Investment funds clients: JP Morgan Asset Management, Alpine Investors, Veritas Capital Fund Management. Advised Patient Square Capital, a healthcare investment firm, on the formation of its inaugural fund, Patient Square Equity Partners, with close to $4 billion in total committed capital as of its final closing.

Like corporate, the litigation department also uses a generalist system. Associates can informally specialize by choosing to pursue a specific kind of work, but junior litigators noted that they’ve been able to get involved in a wide range of matters as the work of the group “really spans anything from oil and gas to pharmaceuticals to private equity firms, class actions, end deals, and employment matters.” As one interviewee explained, “Kirkland is such a large firm that we really have everything and if you’re interested in pursuing really anything, there’s going to be a partner in some office that works on that type of case.” Insiders felt able to ask for senior tasks and “if you do well on them, they will give them to you repeatedly and let you do it and run the case, even as a junior associate!” A second-year associate also shared that they regularly have “really great opportunities to pitch motions we could bring and if the partner things it’s a good idea, they will let me completely draft the motion and the motion gets filed as I wrote it!”

Litigation clients: American Rail Partners, Blackstone, Chicago Cubs. Represented Galderma in a lawsuit brough by Ipsen Biopharma seeking an injunction to prevent Galderma from seeking US regulatory approval of a blockbuster cosmetic skin product. 

Career Development

While there are formal mentoring programs at Kirkland, associates told us that “most of the time people gravitate towards informal mentoring relationships, which goes hand in hand with the free market system at Kirkland.” Through mentoring, one junior highlighted that “there’s a big emphasis on finding those discrete opportunities you can give the junior associates to build our experience, to keep advancing, and to keep progressing.” Training also takes both an informal and formal form. On one hand, the firm’s ‘Kirkland University’ provides a range of resources and opportunities to learn in a more formal environment, but one interviewee clarified that the firm “also encourages and provides opportunities and resources for you to take control of your own learning and push that forwards yourself.” Sources agreed that you’re more likely to thrive as an associate at Kirkland if you “take the bull by the horns and do it yourself,” as one junior quipped. This was because some felt that the learning process is a bit of a “trial by fire.” Despite this, many commented on the benefits of this system, as one surmised that “it means you can make yourself stand out easily.”

Hours & Compensation

Billable hours: no requirement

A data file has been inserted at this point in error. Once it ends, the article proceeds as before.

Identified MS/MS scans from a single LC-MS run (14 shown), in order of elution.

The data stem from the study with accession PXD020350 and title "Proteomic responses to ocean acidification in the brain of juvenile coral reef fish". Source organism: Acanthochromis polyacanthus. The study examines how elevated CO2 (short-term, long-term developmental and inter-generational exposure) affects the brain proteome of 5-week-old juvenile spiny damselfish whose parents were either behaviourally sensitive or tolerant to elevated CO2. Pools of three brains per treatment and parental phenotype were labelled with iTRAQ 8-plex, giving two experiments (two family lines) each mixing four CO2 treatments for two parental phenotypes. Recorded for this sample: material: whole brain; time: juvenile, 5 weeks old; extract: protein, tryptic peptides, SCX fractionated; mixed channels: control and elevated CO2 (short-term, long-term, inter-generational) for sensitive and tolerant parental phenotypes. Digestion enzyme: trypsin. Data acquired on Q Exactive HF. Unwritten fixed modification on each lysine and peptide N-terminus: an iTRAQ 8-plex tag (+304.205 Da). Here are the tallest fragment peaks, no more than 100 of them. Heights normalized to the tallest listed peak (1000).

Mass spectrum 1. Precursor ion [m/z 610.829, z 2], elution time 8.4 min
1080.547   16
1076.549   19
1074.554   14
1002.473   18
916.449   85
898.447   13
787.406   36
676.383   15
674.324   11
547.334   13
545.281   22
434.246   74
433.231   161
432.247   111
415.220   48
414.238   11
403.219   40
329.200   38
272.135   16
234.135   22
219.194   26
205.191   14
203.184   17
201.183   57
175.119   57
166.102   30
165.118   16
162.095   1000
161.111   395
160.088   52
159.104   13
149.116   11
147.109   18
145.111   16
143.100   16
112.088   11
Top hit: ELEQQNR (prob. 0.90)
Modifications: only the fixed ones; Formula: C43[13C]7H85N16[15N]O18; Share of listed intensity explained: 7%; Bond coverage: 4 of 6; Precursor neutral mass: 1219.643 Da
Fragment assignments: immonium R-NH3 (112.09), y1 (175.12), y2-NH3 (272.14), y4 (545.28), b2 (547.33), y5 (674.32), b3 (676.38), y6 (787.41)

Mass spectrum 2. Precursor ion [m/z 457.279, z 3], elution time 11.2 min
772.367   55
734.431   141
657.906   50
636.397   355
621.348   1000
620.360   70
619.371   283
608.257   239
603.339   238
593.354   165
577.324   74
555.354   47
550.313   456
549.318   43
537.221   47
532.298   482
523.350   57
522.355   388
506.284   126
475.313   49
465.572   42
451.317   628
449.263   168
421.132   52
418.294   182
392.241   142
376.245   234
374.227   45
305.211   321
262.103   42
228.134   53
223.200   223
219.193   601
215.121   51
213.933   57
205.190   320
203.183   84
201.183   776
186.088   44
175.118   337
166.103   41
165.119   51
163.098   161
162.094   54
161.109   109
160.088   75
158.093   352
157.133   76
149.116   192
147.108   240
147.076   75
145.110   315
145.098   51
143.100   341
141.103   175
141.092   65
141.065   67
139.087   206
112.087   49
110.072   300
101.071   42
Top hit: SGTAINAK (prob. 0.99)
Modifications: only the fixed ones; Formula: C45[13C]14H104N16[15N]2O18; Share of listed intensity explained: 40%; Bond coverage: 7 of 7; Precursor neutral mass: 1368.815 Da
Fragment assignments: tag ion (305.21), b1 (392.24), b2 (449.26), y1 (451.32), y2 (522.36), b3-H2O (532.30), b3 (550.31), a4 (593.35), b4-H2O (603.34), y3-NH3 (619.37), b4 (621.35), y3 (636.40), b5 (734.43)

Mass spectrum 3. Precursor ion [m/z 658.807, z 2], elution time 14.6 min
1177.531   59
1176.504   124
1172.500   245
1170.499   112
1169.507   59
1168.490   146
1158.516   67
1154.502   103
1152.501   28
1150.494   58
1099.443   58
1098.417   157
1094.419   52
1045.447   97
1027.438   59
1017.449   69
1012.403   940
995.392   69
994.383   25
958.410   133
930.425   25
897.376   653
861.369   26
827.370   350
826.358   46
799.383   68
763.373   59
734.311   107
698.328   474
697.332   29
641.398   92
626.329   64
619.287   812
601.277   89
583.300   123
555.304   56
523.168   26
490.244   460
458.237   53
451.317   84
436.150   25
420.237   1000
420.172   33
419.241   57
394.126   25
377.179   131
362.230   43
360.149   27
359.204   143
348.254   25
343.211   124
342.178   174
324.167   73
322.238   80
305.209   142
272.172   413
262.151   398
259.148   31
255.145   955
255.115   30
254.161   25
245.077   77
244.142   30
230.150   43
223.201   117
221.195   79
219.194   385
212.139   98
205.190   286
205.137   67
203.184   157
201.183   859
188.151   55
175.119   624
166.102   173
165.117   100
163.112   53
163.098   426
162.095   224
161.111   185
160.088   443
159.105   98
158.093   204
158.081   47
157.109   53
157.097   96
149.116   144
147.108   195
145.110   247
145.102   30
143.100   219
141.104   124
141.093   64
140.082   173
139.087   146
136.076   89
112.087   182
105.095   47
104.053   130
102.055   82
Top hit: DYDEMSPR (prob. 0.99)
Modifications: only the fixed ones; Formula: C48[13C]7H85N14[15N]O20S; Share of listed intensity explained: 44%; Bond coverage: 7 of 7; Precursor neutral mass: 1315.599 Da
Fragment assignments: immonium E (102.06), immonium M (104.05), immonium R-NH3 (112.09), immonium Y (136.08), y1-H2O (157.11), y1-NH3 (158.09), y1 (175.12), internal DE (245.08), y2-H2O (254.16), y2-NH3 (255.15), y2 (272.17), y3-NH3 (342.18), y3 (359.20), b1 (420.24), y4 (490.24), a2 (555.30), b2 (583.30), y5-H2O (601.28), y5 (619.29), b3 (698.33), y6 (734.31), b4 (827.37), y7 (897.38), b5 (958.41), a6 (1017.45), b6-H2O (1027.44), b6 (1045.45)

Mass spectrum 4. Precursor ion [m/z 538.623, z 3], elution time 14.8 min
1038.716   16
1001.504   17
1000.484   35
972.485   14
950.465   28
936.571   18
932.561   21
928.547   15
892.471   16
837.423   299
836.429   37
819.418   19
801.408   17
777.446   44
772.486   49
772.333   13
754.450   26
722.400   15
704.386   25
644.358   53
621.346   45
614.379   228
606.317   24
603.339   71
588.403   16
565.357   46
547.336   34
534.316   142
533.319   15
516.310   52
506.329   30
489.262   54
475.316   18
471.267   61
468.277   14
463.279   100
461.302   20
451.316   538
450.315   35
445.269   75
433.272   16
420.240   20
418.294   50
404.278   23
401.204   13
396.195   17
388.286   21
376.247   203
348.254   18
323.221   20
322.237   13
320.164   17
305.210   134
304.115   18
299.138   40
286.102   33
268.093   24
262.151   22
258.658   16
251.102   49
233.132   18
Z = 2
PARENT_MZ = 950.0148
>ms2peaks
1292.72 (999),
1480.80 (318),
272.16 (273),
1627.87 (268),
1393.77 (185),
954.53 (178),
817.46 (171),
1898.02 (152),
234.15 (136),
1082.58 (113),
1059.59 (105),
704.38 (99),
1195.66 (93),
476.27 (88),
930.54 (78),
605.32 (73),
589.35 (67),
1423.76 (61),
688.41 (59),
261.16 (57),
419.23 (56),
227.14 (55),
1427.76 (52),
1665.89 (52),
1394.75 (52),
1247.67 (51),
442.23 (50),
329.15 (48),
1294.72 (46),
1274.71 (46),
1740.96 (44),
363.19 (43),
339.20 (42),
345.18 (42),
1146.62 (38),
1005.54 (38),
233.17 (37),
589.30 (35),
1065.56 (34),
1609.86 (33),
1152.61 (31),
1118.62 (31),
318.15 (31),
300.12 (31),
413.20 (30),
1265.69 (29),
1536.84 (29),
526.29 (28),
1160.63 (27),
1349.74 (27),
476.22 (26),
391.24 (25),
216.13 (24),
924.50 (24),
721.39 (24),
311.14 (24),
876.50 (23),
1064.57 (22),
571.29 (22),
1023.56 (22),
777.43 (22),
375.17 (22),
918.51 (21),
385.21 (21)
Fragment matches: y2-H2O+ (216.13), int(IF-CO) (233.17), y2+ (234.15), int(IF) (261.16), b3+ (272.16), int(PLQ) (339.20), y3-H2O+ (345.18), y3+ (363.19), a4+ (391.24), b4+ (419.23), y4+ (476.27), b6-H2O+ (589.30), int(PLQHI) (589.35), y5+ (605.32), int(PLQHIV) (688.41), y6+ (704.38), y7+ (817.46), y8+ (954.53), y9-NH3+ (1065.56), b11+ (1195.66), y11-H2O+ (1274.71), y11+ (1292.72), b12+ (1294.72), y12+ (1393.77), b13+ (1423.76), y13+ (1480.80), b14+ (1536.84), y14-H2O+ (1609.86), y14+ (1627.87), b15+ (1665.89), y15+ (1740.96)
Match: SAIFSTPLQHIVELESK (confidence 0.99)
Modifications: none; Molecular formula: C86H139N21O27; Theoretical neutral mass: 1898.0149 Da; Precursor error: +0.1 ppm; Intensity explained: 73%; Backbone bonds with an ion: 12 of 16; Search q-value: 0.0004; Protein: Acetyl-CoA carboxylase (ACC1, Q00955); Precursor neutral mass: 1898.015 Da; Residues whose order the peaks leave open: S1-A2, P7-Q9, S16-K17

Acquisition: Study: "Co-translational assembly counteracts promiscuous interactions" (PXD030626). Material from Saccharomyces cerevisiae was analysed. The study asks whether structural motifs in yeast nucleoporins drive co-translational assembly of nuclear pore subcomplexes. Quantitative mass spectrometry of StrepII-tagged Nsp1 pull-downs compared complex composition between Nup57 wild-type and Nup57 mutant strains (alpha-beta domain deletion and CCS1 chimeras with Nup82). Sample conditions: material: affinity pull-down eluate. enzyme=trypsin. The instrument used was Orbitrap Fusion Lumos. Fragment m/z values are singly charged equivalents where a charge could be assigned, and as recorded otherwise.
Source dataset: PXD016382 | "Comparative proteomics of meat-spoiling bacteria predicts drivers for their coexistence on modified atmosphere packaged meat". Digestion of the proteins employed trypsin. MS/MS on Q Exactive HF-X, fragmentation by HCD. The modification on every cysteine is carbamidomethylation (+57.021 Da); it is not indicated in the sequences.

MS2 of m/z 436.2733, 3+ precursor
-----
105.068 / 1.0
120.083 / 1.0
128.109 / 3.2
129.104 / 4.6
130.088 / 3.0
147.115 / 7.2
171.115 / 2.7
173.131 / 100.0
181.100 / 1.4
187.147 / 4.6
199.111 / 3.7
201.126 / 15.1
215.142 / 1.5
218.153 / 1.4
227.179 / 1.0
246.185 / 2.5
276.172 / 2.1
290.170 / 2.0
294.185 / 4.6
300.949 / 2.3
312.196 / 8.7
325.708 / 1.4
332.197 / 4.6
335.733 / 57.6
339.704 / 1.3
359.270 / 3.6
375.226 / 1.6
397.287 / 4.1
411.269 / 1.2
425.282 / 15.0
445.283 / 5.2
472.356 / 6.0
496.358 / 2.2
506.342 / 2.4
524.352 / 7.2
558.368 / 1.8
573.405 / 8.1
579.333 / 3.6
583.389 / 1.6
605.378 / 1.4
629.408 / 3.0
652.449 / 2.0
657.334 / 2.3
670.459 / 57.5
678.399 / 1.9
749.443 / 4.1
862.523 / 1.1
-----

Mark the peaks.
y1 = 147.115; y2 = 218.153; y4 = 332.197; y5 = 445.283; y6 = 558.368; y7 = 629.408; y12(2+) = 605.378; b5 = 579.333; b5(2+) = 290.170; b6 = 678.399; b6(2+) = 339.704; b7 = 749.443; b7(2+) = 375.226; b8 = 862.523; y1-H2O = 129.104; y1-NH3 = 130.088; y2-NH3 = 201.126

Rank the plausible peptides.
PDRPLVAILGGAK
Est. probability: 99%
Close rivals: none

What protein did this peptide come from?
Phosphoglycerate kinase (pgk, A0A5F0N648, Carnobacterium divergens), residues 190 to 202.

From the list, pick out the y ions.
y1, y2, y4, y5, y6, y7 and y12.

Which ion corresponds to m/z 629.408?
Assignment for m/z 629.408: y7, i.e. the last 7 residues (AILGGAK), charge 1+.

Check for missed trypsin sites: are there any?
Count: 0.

Kirkland associates don’t have a billables target, though sources told us that they felt there was a general expectation that they would bill over 2,000 hours a year. “Most people are billing well above 2000,” indicated one junior.Another source clarified that “there’s definitely encouragement to bill as much as you can.” Increased billables also bring extra rewards for associate. For bonus purposes, we learned that “billable hours are important, and you can receive more than market.” Though one interviewee shared that “you have the agency and flexibility to put your nose to the grindstone if you want, or you can take your foot off the gas if you need a bit of a break.” But like any Big Law firm,hard work is definitely expected at Kirkland. One source frankly stated that “if there’s work that needs to be done on the weekend, you’re expected to work Saturday and Sunday, and if there’s work at midnight, you’re expected to be on at midnight.” Though we heard the firm does look after associates in these busy spells, one source highlighted that  “when you’re slow you can take more time in the day,” and that the firm provides dinners to associates working past a certain time in the office, as well as covering the cost of transport home.


“We want to be the best, we want to perform, we want to do well.”

Describing the culture at Kirkland, one junior summarised it as: “Everyone is encouraged to be themselves in an unapologetic way, they’re not looking for people who all fit the same cloth.” However, what was mutual amongst associates was an element of competition within the culture, not necessarily with each other, but for high performance: “we want to be the best, we want to perform, we want to do well.”

Kirkland does host “tons of social events and networking opportunities.” They usually have “one big social event each month inside the office where they’ll lost a mini in-office party, there’s affinity group events, and more major events like the holiday party.” An associate in the Bay Area told us about the joint hikes organized by the offices there too. One source had been frequent attendance, “during my first year I tried to go to just about all of them. I got pretty close, but not quite to them all because there were just so many!” Another confirmed that “there’s always social events on the calendar and it’s nice – you can just text your buddies and take a 15- or 20-minute break and go and get a drink!”

Pro Bono